Cryospheric Sciences

Cryo Careers: Should I stay, or should I go? Non-linear career paths

Figure 1: Ice crystal growing under extreme conditions on the Greenland Ice Sheet. [Credit: Ole Zeising, Imaggeo]

Nature is chaotic and random. Non-linear processes take place in our oceans, atmosphere and ice. No two snowflakes are the same, so why would two careers be the same? In this week’s blog, we highlight a number of scientists who took non-linear routes in their careers and give you some advice if you are considering a career change.

Why do we need to highlight different career paths?

From a young age, we are asked ‘what do you want to be when you are older?’ But many young people don’t know. Indeed, many older people aren’t sure either. It is now more common for people to have multiple careers in their lives, either because they want a change, or they have to change due to circumstances (having a family, becoming ill or moving country for instance). Often, linear career paths are highlighted, because they are most common. But they can also be viewed as the only way to climb your career ladder, which is not the case. As we show in this blog, non-linear career paths are normal, advantageous and lead to very successful careers. We hope that by highlighting multiple career opportunities, you might be inspired to make the change you are thinking about.

Linear and non-linear

The term ‘non-linear career path’ describes career development which deviates from the traditional ‘linear’ model of career advancement. Within academia, a non-linear career path typically involves periods of employment in industry or outside of research but may also include a career change in later life. Linear (academic) career paths often feature progression through a series of degrees and postdocs, with the aim of ultimately becoming a professor or senior lecturer.

Figure 2: Career paths are like meandering rivers: unique, beautiful and natural [Florian Konrad, Imaggeo]

Meandering rivers

Some non-linear career paths calmly meander like rivers, with only small steps between different jobs or topics. Dr Ruth Mottram, senior climate scientist at the Danish Meteorological Institute, started her career as a graduate trainee, working for a well-known oil company in their exploration and production area. Whilst the job didn’t prove useful for her subsequent PhD in terms of technical skills, it was useful for organisation skills. Her earlier experience in industry also assisted in Ruth’s postdoc, which was funded by energy industries. ‘I already had some insight into how industry worked, which was helpful before carrying out my postdoc project’. This industry experience has gone on to assist her in her current (non-university) research position. ‘Working at a meteorological institute, classical research meets operational needs in everything from weather forecasting to volcanic eruptions. The ice sheet- climate field I work in now also includes communicating to planners and policymakers, supervising students and operational aspects.’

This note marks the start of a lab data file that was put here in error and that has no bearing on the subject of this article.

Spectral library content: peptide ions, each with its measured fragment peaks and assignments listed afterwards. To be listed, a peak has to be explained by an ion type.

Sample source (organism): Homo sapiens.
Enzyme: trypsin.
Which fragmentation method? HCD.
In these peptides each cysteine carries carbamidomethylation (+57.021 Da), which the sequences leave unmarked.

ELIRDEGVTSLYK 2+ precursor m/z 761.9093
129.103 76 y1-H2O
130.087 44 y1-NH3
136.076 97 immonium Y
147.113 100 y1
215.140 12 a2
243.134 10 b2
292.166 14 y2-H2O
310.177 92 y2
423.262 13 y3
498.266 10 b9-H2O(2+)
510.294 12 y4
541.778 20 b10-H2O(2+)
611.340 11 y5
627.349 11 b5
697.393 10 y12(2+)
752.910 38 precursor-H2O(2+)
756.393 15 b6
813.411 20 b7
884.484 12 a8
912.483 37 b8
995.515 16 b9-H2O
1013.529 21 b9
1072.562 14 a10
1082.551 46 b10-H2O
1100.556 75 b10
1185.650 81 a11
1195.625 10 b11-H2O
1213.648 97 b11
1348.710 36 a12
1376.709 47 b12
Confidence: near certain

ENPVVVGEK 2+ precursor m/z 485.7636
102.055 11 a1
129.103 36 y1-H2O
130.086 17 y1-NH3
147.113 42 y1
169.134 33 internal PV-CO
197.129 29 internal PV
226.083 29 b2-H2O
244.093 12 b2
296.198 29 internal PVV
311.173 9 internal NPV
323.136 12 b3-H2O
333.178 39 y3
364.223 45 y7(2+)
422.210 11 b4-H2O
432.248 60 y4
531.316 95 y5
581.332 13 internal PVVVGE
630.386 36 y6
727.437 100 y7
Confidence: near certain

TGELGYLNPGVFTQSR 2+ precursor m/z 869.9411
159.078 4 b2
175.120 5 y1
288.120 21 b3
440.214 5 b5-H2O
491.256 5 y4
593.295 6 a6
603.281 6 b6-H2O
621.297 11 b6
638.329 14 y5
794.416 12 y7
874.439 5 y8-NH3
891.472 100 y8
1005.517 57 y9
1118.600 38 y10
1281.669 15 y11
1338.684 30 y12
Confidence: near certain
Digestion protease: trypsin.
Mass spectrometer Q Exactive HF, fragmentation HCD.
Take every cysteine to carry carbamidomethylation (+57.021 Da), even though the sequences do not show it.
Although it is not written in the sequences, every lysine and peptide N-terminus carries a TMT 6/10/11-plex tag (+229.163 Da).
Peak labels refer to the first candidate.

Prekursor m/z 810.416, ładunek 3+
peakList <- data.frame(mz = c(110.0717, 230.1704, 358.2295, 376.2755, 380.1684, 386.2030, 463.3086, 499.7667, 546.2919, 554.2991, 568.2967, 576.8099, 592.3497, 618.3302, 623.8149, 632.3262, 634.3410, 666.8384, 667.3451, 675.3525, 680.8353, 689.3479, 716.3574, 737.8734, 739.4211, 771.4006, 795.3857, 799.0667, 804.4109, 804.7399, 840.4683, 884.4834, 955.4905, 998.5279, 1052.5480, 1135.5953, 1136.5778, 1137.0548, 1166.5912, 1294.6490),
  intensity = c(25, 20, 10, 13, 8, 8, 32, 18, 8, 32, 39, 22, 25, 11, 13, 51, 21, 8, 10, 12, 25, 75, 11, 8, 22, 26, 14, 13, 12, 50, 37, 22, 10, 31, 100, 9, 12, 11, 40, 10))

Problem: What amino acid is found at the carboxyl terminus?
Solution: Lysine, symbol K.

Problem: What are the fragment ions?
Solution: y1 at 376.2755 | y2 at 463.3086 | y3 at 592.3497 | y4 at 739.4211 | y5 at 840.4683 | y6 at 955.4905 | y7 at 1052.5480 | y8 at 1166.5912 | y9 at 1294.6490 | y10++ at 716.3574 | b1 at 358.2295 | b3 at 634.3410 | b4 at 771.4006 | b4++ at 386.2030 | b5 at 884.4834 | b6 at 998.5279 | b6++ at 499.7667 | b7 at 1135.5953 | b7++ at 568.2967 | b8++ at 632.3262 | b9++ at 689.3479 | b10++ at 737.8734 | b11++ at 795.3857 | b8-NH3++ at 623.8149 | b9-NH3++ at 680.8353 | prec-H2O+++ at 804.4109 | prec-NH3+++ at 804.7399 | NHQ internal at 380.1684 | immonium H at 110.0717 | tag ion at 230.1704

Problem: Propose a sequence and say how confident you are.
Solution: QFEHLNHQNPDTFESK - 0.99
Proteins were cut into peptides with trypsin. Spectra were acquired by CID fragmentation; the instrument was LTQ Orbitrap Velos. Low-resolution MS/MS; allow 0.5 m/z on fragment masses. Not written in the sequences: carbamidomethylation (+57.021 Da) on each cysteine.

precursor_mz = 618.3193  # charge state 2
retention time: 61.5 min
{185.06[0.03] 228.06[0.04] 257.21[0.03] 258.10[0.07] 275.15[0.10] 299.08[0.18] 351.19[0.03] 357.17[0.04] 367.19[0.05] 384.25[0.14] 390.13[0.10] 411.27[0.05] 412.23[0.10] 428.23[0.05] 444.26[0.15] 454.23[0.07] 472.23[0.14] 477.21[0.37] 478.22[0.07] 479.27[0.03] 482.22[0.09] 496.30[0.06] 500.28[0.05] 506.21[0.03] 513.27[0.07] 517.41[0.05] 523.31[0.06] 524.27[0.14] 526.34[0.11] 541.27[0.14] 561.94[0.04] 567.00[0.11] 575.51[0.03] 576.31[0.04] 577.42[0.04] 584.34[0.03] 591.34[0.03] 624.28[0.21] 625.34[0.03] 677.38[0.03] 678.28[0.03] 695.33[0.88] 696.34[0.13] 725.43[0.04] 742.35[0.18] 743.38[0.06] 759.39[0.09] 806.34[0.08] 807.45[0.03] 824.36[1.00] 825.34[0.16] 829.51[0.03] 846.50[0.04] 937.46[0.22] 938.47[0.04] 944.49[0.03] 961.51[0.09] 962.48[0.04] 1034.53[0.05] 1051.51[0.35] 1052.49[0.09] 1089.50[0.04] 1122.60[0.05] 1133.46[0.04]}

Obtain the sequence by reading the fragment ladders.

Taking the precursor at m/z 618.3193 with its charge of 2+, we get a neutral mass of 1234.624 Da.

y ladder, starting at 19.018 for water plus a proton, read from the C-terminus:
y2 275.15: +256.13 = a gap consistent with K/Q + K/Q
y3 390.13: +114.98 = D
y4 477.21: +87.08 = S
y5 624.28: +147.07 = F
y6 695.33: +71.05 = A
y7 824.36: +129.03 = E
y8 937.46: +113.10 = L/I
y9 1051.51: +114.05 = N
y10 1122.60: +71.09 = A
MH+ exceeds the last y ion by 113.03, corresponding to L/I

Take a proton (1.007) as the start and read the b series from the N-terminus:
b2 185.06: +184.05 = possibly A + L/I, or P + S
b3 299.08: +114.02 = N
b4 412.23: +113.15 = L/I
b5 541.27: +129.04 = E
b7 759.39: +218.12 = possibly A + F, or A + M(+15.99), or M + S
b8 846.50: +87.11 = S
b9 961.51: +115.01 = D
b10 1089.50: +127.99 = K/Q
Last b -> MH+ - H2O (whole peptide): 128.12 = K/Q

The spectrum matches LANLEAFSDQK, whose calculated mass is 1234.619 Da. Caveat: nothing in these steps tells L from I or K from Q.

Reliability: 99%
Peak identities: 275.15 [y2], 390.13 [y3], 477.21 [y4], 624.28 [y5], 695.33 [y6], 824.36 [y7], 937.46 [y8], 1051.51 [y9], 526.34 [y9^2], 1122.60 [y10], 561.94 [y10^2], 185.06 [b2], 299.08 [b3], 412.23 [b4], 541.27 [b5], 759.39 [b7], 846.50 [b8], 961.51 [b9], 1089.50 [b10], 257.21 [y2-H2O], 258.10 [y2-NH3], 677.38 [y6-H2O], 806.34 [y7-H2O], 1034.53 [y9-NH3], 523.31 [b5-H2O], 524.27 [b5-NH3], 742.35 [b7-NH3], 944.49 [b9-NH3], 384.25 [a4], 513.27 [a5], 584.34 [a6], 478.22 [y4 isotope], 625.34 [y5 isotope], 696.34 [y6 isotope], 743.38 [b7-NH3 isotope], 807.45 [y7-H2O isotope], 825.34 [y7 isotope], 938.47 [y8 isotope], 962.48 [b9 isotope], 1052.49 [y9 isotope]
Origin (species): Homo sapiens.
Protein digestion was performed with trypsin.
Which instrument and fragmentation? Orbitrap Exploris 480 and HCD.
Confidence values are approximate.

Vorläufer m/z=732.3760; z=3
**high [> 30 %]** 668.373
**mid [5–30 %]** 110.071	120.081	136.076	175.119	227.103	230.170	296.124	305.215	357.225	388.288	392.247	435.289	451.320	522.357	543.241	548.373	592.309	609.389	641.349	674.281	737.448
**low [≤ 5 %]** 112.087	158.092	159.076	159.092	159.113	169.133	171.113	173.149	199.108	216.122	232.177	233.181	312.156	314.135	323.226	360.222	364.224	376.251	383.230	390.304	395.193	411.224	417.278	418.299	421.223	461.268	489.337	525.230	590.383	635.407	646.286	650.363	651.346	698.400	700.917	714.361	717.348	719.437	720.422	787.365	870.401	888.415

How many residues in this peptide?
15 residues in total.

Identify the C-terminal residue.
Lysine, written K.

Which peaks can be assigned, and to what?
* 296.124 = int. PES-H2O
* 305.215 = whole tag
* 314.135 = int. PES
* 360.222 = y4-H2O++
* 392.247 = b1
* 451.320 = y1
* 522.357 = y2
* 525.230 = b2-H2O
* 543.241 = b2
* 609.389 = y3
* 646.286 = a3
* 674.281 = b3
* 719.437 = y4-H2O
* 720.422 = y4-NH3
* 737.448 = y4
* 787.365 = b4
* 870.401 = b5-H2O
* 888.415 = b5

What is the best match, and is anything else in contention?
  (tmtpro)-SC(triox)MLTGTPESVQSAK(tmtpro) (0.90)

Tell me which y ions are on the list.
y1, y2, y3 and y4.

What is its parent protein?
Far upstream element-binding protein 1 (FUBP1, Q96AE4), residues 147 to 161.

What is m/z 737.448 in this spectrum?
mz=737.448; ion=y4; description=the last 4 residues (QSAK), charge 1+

Dr Andy Emery also worked in the oil and gas industry as a consultant after his master’s degree in structural geology and geophysics. It was whilst working on a project investigating the effects of Quaternary glaciation on hydrocarbon reservoirs that Andy discovered this new world of geology. ‘I developed a deep fascination for palaeoglaciology and landscape evolution, and decided to study the effects of past glaciations on the North Sea for my PhD’. Working in consultancy prior to his PhD was beneficial for Andy. ‘I had already developed efficient time and project management skills, so I was confident of my abilities to research without too much supervision’ he explains. Following short postdocs, Andy decided to go back into industry as a geophysicist for an offshore renewables consultancy. You may also recognise him from this year’s ‘Artist (not) in residence’ at vEGU21, where Andy transformed research into poetry and written art. ‘My varied, meandering career path has taken me to some fascinating places, literally and metaphorically, and given me a broad, solid base in applied geosciences for a sustainable future’.